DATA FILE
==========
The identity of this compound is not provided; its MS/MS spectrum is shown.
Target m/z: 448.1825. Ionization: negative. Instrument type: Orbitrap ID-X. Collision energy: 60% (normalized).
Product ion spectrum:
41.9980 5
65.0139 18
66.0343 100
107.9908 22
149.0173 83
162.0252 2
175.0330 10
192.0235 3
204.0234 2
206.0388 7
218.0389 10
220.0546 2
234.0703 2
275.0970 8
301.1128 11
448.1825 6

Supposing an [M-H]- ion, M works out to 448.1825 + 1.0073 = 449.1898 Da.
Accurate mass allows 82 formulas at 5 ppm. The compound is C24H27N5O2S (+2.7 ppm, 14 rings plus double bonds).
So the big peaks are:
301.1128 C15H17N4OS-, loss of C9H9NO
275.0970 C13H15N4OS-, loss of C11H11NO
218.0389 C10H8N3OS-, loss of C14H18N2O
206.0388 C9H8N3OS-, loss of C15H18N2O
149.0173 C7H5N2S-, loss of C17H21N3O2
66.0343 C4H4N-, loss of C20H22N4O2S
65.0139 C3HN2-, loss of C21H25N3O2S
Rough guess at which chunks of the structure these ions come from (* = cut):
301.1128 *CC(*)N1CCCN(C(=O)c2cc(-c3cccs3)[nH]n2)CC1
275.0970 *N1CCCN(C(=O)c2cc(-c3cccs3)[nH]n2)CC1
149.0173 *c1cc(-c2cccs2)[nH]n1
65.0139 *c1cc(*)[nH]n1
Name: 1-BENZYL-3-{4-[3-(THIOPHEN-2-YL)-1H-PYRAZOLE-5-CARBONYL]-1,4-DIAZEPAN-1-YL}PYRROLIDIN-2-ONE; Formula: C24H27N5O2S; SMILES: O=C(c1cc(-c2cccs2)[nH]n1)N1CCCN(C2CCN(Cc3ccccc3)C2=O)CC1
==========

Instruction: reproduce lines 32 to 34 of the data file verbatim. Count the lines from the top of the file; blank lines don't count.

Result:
275.0970 *N1CCCN(C(=O)c2cc(-c3cccs3)[nH]n2)CC1
149.0173 *c1cc(-c2cccs2)[nH]n1
65.0139 *c1cc(*)[nH]n1